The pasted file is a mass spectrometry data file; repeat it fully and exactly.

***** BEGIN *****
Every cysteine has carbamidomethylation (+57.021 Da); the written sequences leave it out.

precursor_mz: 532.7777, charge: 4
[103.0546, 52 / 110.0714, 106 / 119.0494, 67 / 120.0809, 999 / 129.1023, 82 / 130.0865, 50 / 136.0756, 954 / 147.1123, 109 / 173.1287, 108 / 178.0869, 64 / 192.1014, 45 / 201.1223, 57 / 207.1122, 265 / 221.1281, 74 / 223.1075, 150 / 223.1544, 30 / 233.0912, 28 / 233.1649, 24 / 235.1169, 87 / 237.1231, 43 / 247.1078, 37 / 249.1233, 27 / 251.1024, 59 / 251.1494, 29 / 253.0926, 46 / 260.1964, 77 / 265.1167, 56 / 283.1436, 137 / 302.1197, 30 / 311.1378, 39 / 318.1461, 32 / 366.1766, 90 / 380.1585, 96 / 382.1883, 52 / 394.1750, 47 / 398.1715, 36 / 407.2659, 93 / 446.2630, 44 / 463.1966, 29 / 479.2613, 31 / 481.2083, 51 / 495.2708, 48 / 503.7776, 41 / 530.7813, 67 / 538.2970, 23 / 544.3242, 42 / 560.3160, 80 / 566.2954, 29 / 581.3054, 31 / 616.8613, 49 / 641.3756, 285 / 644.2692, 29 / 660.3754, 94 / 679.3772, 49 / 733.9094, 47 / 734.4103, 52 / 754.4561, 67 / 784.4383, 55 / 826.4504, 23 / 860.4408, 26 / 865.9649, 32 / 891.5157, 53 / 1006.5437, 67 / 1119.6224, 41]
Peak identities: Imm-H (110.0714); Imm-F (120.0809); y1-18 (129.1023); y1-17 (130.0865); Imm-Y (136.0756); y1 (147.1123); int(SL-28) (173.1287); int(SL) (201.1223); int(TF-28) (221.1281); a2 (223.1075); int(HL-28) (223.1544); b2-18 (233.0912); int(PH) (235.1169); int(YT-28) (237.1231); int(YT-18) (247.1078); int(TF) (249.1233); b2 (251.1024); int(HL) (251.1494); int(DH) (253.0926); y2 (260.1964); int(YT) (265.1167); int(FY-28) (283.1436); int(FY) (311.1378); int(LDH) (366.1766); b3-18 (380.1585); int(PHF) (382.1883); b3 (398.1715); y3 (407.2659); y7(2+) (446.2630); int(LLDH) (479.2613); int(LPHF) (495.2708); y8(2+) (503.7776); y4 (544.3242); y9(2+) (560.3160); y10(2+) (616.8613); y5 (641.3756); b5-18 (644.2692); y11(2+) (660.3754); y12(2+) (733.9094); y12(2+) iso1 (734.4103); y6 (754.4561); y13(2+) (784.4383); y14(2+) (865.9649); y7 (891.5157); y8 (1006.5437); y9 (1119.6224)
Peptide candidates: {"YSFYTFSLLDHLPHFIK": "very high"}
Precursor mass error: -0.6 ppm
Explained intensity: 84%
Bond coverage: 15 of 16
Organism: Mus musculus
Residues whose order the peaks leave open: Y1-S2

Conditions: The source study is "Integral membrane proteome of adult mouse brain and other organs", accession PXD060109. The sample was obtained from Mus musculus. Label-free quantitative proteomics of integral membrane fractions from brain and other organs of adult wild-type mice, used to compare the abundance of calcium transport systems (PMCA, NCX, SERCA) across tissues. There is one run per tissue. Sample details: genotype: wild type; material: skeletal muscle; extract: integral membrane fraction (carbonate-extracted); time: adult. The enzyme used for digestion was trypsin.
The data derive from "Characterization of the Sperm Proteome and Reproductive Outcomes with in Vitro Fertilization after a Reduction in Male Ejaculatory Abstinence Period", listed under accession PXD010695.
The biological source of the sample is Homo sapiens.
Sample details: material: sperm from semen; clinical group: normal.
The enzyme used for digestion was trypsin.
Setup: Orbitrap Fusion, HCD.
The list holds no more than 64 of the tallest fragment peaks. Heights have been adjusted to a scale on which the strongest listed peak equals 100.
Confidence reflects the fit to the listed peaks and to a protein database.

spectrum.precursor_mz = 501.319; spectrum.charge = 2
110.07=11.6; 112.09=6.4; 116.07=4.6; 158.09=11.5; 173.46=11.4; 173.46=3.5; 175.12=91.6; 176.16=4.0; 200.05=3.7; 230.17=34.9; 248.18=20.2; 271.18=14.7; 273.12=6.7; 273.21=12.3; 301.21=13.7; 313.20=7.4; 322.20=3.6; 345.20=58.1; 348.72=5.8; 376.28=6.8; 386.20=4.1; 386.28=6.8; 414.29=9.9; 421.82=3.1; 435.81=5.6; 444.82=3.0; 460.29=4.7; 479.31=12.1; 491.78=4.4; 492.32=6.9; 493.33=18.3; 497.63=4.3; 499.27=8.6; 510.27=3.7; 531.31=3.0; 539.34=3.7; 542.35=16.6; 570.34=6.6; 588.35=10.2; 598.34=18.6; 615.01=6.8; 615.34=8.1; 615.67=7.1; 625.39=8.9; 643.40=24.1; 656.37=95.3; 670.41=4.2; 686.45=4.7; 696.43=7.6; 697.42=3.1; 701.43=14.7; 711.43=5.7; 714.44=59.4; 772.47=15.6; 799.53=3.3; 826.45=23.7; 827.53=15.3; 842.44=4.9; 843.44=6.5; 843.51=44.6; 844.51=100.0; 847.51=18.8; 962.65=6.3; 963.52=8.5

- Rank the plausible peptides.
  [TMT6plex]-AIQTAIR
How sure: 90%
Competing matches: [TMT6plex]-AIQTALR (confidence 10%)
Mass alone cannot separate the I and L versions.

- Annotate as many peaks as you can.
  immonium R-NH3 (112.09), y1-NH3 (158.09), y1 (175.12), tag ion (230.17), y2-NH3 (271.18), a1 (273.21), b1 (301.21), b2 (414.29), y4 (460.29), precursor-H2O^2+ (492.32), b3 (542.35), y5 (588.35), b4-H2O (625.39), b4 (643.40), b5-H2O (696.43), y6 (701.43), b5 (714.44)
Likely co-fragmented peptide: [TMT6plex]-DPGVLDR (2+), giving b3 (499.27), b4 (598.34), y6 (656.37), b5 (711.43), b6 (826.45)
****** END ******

Every cysteine has carbamidomethylation (+57.021 Da); the written sequences leave it out.

precursor_mz: 532.7777, charge: 4
[103.0546, 52 / 110.0714, 106 / 119.0494, 67 / 120.0809, 999 / 129.1023, 82 / 130.0865, 50 / 136.0756, 954 / 147.1123, 109 / 173.1287, 108 / 178.0869, 64 / 192.1014, 45 / 201.1223, 57 / 207.1122, 265 / 221.1281, 74 / 223.1075, 150 / 223.1544, 30 / 233.0912, 28 / 233.1649, 24 / 235.1169, 87 / 237.1231, 43 / 247.1078, 37 / 249.1233, 27 / 251.1024, 59 / 251.1494, 29 / 253.0926, 46 / 260.1964, 77 / 265.1167, 56 / 283.1436, 137 / 302.1197, 30 / 311.1378, 39 / 318.1461, 32 / 366.1766, 90 / 380.1585, 96 / 382.1883, 52 / 394.1750, 47 / 398.1715, 36 / 407.2659, 93 / 446.2630, 44 / 463.1966, 29 / 479.2613, 31 / 481.2083, 51 / 495.2708, 48 / 503.7776, 41 / 530.7813, 67 / 538.2970, 23 / 544.3242, 42 / 560.3160, 80 / 566.2954, 29 / 581.3054, 31 / 616.8613, 49 / 641.3756, 285 / 644.2692, 29 / 660.3754, 94 / 679.3772, 49 / 733.9094, 47 / 734.4103, 52 / 754.4561, 67 / 784.4383, 55 / 826.4504, 23 / 860.4408, 26 / 865.9649, 32 / 891.5157, 53 / 1006.5437, 67 / 1119.6224, 41]
Peak identities: Imm-H (110.0714); Imm-F (120.0809); y1-18 (129.1023); y1-17 (130.0865); Imm-Y (136.0756); y1 (147.1123); int(SL-28) (173.1287); int(SL) (201.1223); int(TF-28) (221.1281); a2 (223.1075); int(HL-28) (223.1544); b2-18 (233.0912); int(PH) (235.1169); int(YT-28) (237.1231); int(YT-18) (247.1078); int(TF) (249.1233); b2 (251.1024); int(HL) (251.1494); int(DH) (253.0926); y2 (260.1964); int(YT) (265.1167); int(FY-28) (283.1436); int(FY) (311.1378); int(LDH) (366.1766); b3-18 (380.1585); int(PHF) (382.1883); b3 (398.1715); y3 (407.2659); y7(2+) (446.2630); int(LLDH) (479.2613); int(LPHF) (495.2708); y8(2+) (503.7776); y4 (544.3242); y9(2+) (560.3160); y10(2+) (616.8613); y5 (641.3756); b5-18 (644.2692); y11(2+) (660.3754); y12(2+) (733.9094); y12(2+) iso1 (734.4103); y6 (754.4561); y13(2+) (784.4383); y14(2+) (865.9649); y7 (891.5157); y8 (1006.5437); y9 (1119.6224)
Peptide candidates: {"YSFYTFSLLDHLPHFIK": "very high"}
Precursor mass error: -0.6 ppm
Explained intensity: 84%
Bond coverage: 15 of 16
Organism: Mus musculus
Residues whose order the peaks leave open: Y1-S2

Conditions: The source study is "Integral membrane proteome of adult mouse brain and other organs", accession PXD060109. The sample was obtained from Mus musculus. Label-free quantitative proteomics of integral membrane fractions from brain and other organs of adult wild-type mice, used to compare the abundance of calcium transport systems (PMCA, NCX, SERCA) across tissues. There is one run per tissue. Sample details: genotype: wild type; material: skeletal muscle; extract: integral membrane fraction (carbonate-extracted); time: adult. The enzyme used for digestion was trypsin.
The data derive from "Characterization of the Sperm Proteome and Reproductive Outcomes with in Vitro Fertilization after a Reduction in Male Ejaculatory Abstinence Period", listed under accession PXD010695.
The biological source of the sample is Homo sapiens.
Sample details: material: sperm from semen; clinical group: normal.
The enzyme used for digestion was trypsin.
Setup: Orbitrap Fusion, HCD.
The list holds no more than 64 of the tallest fragment peaks. Heights have been adjusted to a scale on which the strongest listed peak equals 100.
Confidence reflects the fit to the listed peaks and to a protein database.

spectrum.precursor_mz = 501.319; spectrum.charge = 2
110.07=11.6; 112.09=6.4; 116.07=4.6; 158.09=11.5; 173.46=11.4; 173.46=3.5; 175.12=91.6; 176.16=4.0; 200.05=3.7; 230.17=34.9; 248.18=20.2; 271.18=14.7; 273.12=6.7; 273.21=12.3; 301.21=13.7; 313.20=7.4; 322.20=3.6; 345.20=58.1; 348.72=5.8; 376.28=6.8; 386.20=4.1; 386.28=6.8; 414.29=9.9; 421.82=3.1; 435.81=5.6; 444.82=3.0; 460.29=4.7; 479.31=12.1; 491.78=4.4; 492.32=6.9; 493.33=18.3; 497.63=4.3; 499.27=8.6; 510.27=3.7; 531.31=3.0; 539.34=3.7; 542.35=16.6; 570.34=6.6; 588.35=10.2; 598.34=18.6; 615.01=6.8; 615.34=8.1; 615.67=7.1; 625.39=8.9; 643.40=24.1; 656.37=95.3; 670.41=4.2; 686.45=4.7; 696.43=7.6; 697.42=3.1; 701.43=14.7; 711.43=5.7; 714.44=59.4; 772.47=15.6; 799.53=3.3; 826.45=23.7; 827.53=15.3; 842.44=4.9; 843.44=6.5; 843.51=44.6; 844.51=100.0; 847.51=18.8; 962.65=6.3; 963.52=8.5

- Rank the plausible peptides.
  [TMT6plex]-AIQTAIR
How sure: 90%
Competing matches: [TMT6plex]-AIQTALR (confidence 10%)
Mass alone cannot separate the I and L versions.

- Annotate as many peaks as you can.
  immonium R-NH3 (112.09), y1-NH3 (158.09), y1 (175.12), tag ion (230.17), y2-NH3 (271.18), a1 (273.21), b1 (301.21), b2 (414.29), y4 (460.29), precursor-H2O^2+ (492.32), b3 (542.35), y5 (588.35), b4-H2O (625.39), b4 (643.40), b5-H2O (696.43), y6 (701.43), b5 (714.44)
Likely co-fragmented peptide: [TMT6plex]-DPGVLDR (2+), giving b3 (499.27), b4 (598.34), y6 (656.37), b5 (711.43), b6 (826.45)